English: Gamma Orionis, Algol B, the Sun, and ...She’s a Harry Potter villain with a flat-out gorgeous name.

Thanks to Manday’s comments for prompting me to consider Bellatrix as our Baby Name of the Day.

I’d never heard of Bellatrix as a given name until I read Harry Potter and the Prisoner of Azkaban.  Helena Bonham-Carter plays her in the film adaptations, staring with 2007’s Harry Potter and the Order of the Phoenix.

Bellatrix is a member of the Black family, making her aristocracy in the wizarding world.  They’re “pure blooded” – untainted by non-magical intermarriage.  She’s quite a snob about it, as is her little sister Narcissa – mom to Draco Malfoy, one of Harry’s early enemies.

When Lord Voldemort came to power,  Bellatrix joined his loyal followers and was imprisoned after his fall.  She’s an unrepentant psychopath – a true believer, faithful to Voldemort come what may.  She’s scary in the books, and downright chilling on the big screen.

If only J.K. Rowling had chosen another name!  Because Bellatrix has real possibility as a celestial choice for a girl.

Direct your gaze to the constellation Orion.  Bellatrix is the third brightest star, a massive object that ranks 27th brightest among all stars in the night sky.

Her name may have been a mistranslation.  In Arabic, the star is called the Conqueror.  It’s sometimes the Amazon Star, possibly because of a different visualization.  Instead of Orion’s belt, some stories put Bellatrix and Betelgeuse in a canoe together on the Amazon.  But Amazon Star became “female warrior” when John of Seville translated the name from Arabic to Castilian in the twelfth century.

So Bellatrix came by her name through a circuitous route, but JK Rowling may have had a more straightforward influence.   I found this description of Bellatrix on an astrology website: According to Diana Rosenberg’s Secrets of the Ancient Skies, there seems to be a well known connection of this fixed star with imprisonments, assassinations, fanaticism and intolerance.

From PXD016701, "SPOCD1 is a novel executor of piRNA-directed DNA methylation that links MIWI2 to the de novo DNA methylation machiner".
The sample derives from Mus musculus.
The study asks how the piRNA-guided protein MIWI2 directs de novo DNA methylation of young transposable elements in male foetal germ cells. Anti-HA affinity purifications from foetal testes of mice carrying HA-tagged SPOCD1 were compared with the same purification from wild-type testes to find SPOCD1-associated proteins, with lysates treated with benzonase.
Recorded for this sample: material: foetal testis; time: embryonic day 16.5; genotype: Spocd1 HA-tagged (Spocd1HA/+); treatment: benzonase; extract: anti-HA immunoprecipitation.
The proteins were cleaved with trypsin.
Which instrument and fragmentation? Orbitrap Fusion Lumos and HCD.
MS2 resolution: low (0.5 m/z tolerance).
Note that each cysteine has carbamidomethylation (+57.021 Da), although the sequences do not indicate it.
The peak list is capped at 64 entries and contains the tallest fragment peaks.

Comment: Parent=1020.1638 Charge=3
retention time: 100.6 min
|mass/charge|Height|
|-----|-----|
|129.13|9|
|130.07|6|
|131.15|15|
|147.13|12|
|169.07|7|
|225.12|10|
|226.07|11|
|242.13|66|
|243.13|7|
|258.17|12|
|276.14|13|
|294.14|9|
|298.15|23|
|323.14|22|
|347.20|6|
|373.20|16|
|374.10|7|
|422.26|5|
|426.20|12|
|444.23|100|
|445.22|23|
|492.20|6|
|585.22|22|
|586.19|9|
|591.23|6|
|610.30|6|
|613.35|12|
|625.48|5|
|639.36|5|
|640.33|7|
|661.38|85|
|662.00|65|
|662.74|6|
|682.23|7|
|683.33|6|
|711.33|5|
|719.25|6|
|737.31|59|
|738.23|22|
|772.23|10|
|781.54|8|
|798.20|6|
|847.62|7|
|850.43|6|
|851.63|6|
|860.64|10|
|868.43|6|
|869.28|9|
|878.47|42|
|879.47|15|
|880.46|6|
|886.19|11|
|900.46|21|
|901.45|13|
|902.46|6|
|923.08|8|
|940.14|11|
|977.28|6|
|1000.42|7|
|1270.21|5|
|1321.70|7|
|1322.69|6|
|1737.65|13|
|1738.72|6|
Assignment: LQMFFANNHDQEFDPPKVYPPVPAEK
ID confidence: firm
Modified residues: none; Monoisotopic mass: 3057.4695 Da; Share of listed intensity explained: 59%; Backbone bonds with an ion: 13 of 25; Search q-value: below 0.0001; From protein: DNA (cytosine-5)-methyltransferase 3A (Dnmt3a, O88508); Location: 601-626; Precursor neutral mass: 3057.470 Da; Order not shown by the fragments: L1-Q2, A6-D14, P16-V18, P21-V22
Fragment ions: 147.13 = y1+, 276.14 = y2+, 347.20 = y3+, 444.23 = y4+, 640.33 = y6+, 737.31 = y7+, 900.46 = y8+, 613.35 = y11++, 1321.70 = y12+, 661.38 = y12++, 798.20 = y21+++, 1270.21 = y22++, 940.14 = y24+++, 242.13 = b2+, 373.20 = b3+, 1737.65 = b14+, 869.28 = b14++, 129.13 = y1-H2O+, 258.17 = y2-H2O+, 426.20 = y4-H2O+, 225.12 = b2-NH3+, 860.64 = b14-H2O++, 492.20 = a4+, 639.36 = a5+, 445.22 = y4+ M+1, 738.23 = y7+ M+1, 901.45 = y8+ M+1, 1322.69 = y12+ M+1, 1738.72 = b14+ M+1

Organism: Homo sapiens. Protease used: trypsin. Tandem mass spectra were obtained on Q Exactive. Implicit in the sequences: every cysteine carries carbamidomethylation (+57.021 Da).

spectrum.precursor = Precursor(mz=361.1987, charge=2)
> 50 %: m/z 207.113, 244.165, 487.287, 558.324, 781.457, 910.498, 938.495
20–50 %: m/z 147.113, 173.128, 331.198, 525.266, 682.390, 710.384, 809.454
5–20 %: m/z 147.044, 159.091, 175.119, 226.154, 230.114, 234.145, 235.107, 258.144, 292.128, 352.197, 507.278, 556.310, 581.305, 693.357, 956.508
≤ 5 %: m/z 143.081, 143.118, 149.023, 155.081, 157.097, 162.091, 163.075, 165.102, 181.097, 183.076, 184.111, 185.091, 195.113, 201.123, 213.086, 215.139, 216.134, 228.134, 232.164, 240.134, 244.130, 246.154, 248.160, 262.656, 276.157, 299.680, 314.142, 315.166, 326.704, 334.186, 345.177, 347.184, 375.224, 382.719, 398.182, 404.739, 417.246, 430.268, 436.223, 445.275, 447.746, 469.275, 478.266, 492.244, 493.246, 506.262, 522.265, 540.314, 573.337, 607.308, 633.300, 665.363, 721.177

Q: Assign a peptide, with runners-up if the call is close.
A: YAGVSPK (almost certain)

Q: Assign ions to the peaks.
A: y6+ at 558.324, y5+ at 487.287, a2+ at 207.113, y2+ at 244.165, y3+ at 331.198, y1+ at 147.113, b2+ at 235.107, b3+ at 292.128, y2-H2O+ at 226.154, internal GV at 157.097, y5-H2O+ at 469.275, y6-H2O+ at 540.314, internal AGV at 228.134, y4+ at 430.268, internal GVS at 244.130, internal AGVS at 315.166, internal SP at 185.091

That’s our villain, exactly.

If not for the fictional Bellatrix, this name would be one to consider:

  • She’s so close to Beatrix, a stylish name on the shortlist of many parents these days.
  • Bell names are equally huge, from Isabella to Bella and Annabelle and so on.
  • Elaborate, but frills-free names, are having a moment for girls.  Think of Evangline, Emmeline, Eleanor.  Bellatrix fits right in – clearly feminine, but with a little bit of edge.

I suspect that had Rowling used this name for whip-smart good witch Hermione, the story would have a very different ending.

Instead, Bellatrix has been worn by a few ships.  And now, a very few children.  In 2008, five girls received the name.  By 2012, it was an even dozen newborn babies named Bellatrix.

Overall, Bellatrix is such a gorgeous choice that it is easy to imagine parents adding her to their shortlists.  Trouble is, there’s really only one Bellatrix, and she’s bad to the bone.  It makes it difficult to imagine using the name for a real girl.

Then again, lots of great names start out this way.  Maybe we’re just one fictional character or celebrity baby away from seeing Bellatrix for all her strong and lovely qualities.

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About Abby Sandel

Whether you're naming a baby, or just all about names, you've come to the right place! Appellation Mountain is a haven for lovers of obscure gems and enduring classics alike.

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What do you think?


  1. I can’t use it because I’m an obsessive HP fan and I *love* Helena Bonham Carter in pretty much anything. I intend on using it for a cat, since most cats are little sociopaths as well!

  2. I love this name! But the single, evil, association would make this a tough one to wear. Maybe Kelly Clarkson will choose this for a her baby-to-be. Then all bets are off!!